Tuesday, October 13, 2015

Does "Nimbler" Mean "Better?"

One gets the impression that Jack Dorsey returned to the Chief Executive Officer position at Twitter because someone (probably the heavy-duty investors acting as a collective) felt that the company needed a good hatchet man. In this case the hatchet will lop off 336 jobs, constituting 8% of the workforce. Given that unemployment is still a major problem, that amounts to a mighty hatchet.

One sentence from Dorsey's statement about the layoffs stuck in my craw:
We feel strongly that Engineering will move much faster with a smaller and nimbler team, while remaining the biggest percentage of our workforce.
This is very much the newspeak of the world that the Internet has made. My guess that all of us are now encountering software coming from "a smaller and nimbler team." What we notice most is that it is more error-prone. It is the latest generation of the old Microsoft motto: "Get it out as soon as possible and fix it later." It is also the latest example of what happens when pleasing the shareholders is more important than pleasing the customers.

1 comment:

jones said...

The problem of software flaws gets little attention, and so manufacturers continue to be immune from product liability.

NIST studied the problem a decade ago in a specific sector of the industry, but computers have only become more widespread since then, and I'm not aware of another comparable study:



You'd think the problem would get more attention after the Aurora Zero-Day Attack exploited a hold in Internet Explorer to compromise the source code repositories for Adobe, Northrop Grumman, Dow Chemical, Morgan Stanley and others:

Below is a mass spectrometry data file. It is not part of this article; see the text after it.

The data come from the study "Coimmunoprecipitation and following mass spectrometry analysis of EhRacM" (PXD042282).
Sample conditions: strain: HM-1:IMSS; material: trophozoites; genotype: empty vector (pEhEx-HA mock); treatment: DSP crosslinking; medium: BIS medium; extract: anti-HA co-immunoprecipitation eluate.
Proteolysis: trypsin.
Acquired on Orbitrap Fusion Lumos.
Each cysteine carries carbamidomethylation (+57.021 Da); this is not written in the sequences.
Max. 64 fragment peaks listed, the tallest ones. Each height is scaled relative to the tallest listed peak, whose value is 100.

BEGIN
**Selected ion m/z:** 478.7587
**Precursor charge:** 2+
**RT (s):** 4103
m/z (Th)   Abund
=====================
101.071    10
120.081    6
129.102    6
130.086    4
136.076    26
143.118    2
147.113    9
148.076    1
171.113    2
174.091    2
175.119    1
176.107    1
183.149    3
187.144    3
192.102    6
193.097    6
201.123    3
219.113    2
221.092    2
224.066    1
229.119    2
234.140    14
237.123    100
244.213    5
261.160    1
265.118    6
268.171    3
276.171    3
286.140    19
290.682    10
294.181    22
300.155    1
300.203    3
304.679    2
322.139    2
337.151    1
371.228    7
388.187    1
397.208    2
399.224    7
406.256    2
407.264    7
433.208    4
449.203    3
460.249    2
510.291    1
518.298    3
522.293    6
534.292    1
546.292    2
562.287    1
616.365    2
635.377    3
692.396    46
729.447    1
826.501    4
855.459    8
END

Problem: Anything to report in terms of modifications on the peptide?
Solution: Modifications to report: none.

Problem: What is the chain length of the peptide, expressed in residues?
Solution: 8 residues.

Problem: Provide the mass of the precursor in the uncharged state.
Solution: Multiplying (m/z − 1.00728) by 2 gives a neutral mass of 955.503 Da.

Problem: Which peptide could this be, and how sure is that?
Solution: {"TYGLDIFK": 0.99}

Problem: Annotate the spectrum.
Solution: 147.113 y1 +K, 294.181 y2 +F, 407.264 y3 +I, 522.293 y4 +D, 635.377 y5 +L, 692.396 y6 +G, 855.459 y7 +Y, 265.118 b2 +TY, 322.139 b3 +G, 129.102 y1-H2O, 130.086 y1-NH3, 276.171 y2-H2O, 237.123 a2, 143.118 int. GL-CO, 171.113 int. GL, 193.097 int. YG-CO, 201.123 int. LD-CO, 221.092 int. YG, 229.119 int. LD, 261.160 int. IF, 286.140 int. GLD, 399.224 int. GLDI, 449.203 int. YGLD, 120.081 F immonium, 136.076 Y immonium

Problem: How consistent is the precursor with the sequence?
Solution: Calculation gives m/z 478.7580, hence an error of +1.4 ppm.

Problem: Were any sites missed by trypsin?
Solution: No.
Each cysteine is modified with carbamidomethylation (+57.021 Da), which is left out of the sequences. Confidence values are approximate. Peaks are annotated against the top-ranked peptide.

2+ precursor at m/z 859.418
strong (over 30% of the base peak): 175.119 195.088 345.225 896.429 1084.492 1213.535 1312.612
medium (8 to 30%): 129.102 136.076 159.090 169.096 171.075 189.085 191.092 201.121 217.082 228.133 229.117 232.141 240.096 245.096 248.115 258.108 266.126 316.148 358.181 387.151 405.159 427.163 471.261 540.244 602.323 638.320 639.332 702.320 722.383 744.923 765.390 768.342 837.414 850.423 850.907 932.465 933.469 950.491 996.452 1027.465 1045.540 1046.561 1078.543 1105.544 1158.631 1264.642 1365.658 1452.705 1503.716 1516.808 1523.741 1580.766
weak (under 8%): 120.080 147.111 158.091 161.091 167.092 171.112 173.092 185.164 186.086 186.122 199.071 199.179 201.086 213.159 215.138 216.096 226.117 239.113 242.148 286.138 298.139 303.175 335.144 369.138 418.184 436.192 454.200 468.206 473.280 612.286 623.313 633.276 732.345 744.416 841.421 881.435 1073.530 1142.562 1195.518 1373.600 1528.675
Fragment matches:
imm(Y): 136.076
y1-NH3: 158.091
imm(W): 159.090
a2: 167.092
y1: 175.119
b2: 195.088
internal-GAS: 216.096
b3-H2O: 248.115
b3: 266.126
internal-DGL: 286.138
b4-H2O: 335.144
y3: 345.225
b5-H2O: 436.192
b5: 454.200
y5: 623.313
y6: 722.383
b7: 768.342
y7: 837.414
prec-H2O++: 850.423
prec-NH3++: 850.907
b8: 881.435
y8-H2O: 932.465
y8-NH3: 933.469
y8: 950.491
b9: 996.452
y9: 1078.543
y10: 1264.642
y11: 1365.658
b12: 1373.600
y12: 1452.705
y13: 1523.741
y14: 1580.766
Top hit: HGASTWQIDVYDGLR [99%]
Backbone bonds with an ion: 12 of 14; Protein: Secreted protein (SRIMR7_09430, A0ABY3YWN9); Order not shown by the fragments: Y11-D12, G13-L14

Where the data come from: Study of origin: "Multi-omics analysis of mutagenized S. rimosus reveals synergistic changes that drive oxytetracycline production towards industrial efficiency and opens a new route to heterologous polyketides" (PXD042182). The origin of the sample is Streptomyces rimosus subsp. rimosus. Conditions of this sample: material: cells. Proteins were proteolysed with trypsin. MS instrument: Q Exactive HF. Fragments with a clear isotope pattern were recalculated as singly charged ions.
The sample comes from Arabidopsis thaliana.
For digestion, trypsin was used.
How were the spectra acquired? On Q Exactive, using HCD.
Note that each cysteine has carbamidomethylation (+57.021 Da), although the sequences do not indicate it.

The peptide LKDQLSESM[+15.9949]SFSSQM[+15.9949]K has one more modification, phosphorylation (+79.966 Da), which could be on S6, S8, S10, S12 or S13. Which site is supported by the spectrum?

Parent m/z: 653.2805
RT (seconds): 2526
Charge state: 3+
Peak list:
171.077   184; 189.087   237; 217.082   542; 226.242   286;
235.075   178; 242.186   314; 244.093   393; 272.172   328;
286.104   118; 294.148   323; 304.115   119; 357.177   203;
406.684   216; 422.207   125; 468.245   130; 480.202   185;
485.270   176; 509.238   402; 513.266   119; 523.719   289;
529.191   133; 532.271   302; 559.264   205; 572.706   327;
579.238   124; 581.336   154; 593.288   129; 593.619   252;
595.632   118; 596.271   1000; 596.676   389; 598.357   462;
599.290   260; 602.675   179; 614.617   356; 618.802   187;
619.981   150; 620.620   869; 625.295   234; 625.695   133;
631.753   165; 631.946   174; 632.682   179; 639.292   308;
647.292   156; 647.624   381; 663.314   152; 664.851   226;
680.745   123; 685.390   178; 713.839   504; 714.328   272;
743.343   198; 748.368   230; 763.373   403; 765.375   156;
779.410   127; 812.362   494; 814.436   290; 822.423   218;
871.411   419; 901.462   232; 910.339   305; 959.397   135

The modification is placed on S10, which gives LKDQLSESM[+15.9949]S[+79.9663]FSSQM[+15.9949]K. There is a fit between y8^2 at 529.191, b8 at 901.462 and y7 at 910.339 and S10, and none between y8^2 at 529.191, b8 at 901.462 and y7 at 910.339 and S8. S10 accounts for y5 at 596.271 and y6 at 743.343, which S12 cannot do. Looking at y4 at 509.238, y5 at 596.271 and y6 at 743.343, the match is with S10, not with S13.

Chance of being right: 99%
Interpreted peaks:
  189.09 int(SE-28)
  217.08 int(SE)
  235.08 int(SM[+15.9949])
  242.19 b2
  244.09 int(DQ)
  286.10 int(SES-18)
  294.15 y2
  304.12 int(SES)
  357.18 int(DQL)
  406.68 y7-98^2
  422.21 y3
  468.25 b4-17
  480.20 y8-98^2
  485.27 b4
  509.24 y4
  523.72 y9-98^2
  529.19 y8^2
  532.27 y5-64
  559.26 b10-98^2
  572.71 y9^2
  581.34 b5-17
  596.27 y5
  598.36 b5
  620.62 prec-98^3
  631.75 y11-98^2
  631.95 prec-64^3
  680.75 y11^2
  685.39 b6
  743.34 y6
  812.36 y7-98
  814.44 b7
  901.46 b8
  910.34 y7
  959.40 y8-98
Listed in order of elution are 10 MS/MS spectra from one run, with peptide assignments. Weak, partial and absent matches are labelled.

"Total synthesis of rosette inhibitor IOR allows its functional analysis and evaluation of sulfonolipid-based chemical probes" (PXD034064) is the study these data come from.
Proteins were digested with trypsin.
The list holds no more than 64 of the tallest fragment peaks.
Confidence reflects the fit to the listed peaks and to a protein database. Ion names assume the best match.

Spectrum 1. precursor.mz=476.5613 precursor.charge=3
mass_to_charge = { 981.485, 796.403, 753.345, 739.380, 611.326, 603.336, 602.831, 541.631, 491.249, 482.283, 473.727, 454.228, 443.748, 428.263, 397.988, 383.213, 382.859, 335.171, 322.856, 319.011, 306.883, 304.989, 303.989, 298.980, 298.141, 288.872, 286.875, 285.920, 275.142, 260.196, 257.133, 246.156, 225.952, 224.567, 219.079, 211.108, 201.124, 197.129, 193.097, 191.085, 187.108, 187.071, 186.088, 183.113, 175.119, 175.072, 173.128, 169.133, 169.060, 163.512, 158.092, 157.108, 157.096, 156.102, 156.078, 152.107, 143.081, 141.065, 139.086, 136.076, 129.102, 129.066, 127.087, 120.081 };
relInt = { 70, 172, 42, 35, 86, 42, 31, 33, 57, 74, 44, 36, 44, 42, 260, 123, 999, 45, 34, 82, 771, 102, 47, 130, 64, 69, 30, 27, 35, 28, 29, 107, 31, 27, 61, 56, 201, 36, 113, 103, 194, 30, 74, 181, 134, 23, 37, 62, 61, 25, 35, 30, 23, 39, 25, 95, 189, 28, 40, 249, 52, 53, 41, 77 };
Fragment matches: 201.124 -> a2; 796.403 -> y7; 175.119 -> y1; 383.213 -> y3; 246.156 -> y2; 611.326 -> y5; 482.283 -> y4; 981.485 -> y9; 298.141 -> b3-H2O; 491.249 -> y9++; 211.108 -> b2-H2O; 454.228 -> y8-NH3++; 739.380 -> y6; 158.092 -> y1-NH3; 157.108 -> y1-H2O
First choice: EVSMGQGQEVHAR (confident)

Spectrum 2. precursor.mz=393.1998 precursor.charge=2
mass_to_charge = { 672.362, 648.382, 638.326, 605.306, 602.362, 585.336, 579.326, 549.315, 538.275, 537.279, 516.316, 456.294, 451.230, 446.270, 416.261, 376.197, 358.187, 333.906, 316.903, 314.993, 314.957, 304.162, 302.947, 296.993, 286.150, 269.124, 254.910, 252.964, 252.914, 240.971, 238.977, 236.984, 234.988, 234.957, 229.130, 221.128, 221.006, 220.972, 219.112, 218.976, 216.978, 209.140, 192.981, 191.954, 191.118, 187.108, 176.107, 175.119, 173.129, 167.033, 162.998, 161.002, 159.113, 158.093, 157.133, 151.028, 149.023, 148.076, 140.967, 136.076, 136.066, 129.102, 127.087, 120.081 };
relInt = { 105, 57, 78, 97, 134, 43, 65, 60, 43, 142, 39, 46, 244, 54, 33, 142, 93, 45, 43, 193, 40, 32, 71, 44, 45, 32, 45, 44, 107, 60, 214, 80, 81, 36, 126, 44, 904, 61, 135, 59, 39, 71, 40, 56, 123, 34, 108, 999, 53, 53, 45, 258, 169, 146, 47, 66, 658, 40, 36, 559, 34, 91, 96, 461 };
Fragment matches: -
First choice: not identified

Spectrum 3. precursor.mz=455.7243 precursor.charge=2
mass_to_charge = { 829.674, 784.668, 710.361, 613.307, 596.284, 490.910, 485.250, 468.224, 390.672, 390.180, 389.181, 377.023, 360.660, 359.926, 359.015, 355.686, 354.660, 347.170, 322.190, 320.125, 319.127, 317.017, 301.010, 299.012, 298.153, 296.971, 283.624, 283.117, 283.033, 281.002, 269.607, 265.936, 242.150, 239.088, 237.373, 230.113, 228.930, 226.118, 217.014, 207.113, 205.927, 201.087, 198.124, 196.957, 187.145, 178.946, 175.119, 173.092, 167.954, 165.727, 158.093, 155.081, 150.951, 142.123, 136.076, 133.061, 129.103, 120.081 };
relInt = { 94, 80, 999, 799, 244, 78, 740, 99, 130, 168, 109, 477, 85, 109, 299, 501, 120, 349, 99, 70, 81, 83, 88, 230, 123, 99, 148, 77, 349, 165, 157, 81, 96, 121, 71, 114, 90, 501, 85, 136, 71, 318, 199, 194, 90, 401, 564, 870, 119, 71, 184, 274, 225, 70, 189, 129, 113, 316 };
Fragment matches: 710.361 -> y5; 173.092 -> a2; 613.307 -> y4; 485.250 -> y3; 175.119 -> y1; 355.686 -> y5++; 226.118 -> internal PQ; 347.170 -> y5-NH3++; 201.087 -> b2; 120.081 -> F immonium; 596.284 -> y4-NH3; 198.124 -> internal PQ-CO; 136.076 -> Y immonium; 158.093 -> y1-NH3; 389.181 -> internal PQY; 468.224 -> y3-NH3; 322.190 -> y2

Unfortunately, the NSA seems to be working at odds with NIST, collecting vulnerabilities instead of working to secure them:


If the last 200 years of "progress" is any indication, there are no technical solutions to the problems caused by technology (i.e., climate change -- the straightforward policy solution is to make energy more expensive, but the growth imperative induced policy makers to seek market-based technological solutions).

What is needed is a change in culture, and less reliance on computers -- which, frankly, are part of the trends to increasing productivity by increasing automation that have been central to much of the job losses we've seen over the past few decades.

Growth is a problematic ideology, though most people take it to be something of a law of nature.

Dan Geer I think addressed this set of issues with sobering clarity:

Power exists to be used. Some wish for cyber safety, which they
will not get. Others wish for cyber order, which they will not
get. Some have the eye to discern cyber policies that are "the
least worst thing;" may they fill the vacuum of wishful thinking.

Geer offers by way of conclusion:

Those of us who are backing
out our remaining dependencies on digital goods and services are
being entirely rational and are likely to survive. The masses who
quickly depend on every new thing are effectively risk seeking, and
even if they do not themselves know it, the States which own them
know, which explains why every State now does to its own citizens
what once States only did to officials in competing regimes.


I will busy myself with reducing my
dependence on, and thus my risk exposure to, the digital world even
though that will be mistaken for curmudgeonly nostalgia